Oxygen Toxicity

Oxygen toxicity happens when our body’s protective systems are affected by increases in oxygen partial pressure. The tissue-protective mechanisms and biochemical reactions of our bodies are tuned to life in an atmosphere containing 21 percent oxygen, or 0.21 atmospheres absolute (ATA) oxygen partial pressure. Exposure limits are given as partial pressure over time. As the partial pressure gets higher, the recommended exposure time gets shorter.

Oxygen toxicity in the lungs (pulmonary oxygen toxicity) is like a bad case of the flu, but it will rarely cause permanent damage. The most common cause of lung oxygen toxicity is very long recompression treatments.

Oxygen toxicity of the brain, commonly referred to as central nervous system (CNS) oxygen toxicity, is more serious. It can occur during diving, and when it does, it can put a diver at serious risk. The following sections are about CNS oxygen toxicity.

Signs and Symptoms

  • Flashing lights in front of your eyes
  • Tunnel vision
  • Loud ringing or roaring in the ears (tinnitus)
  • Confusion
  • Lethargy
  • Nausea and vertigo
  • Numbness or tingling
  • Muscular twitching (especially lips)
  • Grand mal convulsion


The safest practice is to pay attention to the partial pressure and the amount of exposure time. To lower your risk of CNS oxygen toxicity, consider the following recommendations.

  • The U.S. Navy uses 1.3 ATA as the maximum limit in its closed-circuit rebreathers. Very long exposures, however, may put the diver at risk for some lung toxicity symptoms.
  • The National Oceanic and Atmospheric Administration (NOAA) recommends a more conservative 180 minutes at 1.3 ATA for normal exposures and 240 minutes only for exceptional exposures.
  • The Professional Association of Diving Instructors (PADI) has proposed a limit of 1.4 ATA for open-circuit nitrox scuba diving. Because open-circuit scuba diving would not expose divers to this level continuously, it should be at least as safe as the Navy limit for continuous exposures.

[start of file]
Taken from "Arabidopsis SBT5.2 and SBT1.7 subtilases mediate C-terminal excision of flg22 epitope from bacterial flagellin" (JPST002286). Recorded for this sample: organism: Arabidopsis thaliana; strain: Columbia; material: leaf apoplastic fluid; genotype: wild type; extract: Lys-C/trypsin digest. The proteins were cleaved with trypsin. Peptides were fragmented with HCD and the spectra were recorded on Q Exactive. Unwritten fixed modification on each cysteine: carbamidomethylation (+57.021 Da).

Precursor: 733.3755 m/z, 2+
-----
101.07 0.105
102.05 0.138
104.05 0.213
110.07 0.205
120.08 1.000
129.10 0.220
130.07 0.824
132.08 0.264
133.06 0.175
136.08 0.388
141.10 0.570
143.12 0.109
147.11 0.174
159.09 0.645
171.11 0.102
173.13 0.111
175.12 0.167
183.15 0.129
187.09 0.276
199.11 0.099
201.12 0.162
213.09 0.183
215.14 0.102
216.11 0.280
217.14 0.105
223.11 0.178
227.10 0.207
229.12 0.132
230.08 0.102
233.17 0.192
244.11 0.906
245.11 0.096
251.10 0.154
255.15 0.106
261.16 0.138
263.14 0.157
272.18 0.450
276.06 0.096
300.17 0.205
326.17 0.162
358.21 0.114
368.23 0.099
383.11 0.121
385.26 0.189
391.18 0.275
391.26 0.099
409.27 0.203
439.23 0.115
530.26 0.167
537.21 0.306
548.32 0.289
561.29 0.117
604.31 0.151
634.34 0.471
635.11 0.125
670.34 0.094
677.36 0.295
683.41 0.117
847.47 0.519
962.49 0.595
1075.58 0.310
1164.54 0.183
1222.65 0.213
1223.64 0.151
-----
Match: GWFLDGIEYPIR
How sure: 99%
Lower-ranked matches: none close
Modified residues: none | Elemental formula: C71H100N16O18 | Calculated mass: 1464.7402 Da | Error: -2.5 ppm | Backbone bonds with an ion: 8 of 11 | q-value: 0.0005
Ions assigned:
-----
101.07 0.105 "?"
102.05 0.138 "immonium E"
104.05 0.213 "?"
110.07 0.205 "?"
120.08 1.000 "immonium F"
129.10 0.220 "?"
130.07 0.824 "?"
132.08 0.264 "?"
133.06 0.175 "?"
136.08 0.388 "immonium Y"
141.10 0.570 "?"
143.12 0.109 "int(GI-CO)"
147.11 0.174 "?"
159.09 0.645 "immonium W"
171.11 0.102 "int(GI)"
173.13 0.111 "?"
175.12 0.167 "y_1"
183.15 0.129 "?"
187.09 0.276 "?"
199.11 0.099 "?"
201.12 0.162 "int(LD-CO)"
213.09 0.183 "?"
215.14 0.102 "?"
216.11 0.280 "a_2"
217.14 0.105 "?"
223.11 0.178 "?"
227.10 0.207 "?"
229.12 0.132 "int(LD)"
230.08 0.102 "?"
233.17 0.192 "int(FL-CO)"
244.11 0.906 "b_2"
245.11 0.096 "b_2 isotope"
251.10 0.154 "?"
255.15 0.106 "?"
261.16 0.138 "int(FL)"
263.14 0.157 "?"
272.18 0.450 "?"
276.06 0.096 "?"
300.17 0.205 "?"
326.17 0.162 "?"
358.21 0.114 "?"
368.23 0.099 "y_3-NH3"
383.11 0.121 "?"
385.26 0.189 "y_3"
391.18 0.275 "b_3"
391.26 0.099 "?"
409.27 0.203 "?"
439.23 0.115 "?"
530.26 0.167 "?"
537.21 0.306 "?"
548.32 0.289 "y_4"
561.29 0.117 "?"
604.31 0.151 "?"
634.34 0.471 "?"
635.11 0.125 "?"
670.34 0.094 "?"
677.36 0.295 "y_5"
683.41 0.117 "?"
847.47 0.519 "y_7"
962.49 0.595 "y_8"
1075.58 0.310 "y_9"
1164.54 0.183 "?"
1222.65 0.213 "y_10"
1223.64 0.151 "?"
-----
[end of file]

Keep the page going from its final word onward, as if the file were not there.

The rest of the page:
• Shallow exposure times in the 1.3 to 1.4 ATA range are mainly to avoid lung oxygen toxicity. The likelihood of CNS toxicity at these levels is very low and probably not much different over this range.
  • The Navy allows an exercising exposure at 1.7 ATA for up to four hours, but that assumes breathing 100 percent oxygen at 25 feet (7.6 meters) by trained combat swimmers. A depth excursion of only 5 feet (1.5 meters) puts a diver in a range where convulsions have occurred. Divers who tend to retain carbon dioxide during exercise may be at increased risk.
  • The NOAA limit for nitrox diving at 1.6 ATA is 45 minutes for normal diving and 120 minutes for exceptional exposure diving.
  • Breathing 100 percent oxygen during a decompression stop at 20 feet (6.1 meters) is a common practice. At this depth, the partial pressure will be about 1.6 ATA. Under resting conditions at that depth, the chance of CNS oxygen toxicity should be very low but is not absent.

Oxygen Partial Pressure Ranges

For open-circuit scuba, the “green light” region is any oxygen partial pressure of 1.4 ATA or less (about 82 feet or 25 meters on a 40 percent oxygen mix). If you don’t exceed this level, the other limitations of open-circuit scuba diving will limit your exposure time to lengths where CNS oxygen toxicity is unlikely.

Between 1.4 and 1.6 ATA (99 feet or 30 meters on a 40 percent mix) is the “yellow light” region. The possibility of oxygen toxicity at 1.6 ATA is low, but the margin of error is very slim compared to 1.4 ATA. Individual variation, an unplanned depth excursion that causes an increase in oxygen partial pressure, and the possibility of having to perform strenuous exercise in an emergency raise the possibility of oxygen toxicity to levels where you should exercise caution. Levels of 1.5 to 1.6 ATA should be only for conditions where you are entirely at rest, such as during decompression. The dive team must still prepare for the possibility of an oxygen convulsion at these levels.

Above 1.6 ATA is the “red light” area. Recreational divers should not exceed this level. Even mild exercise may put divers breathing high-density nitrox mixes at increased risk. Open-circuit scuba divers can achieve durations likely to get them into trouble at these levels. Diving using these high partial pressures of oxygen should be for trained professionals who can weigh the risks and benefits and have the necessary training and support structure in place if an oxygen convulsion occurs.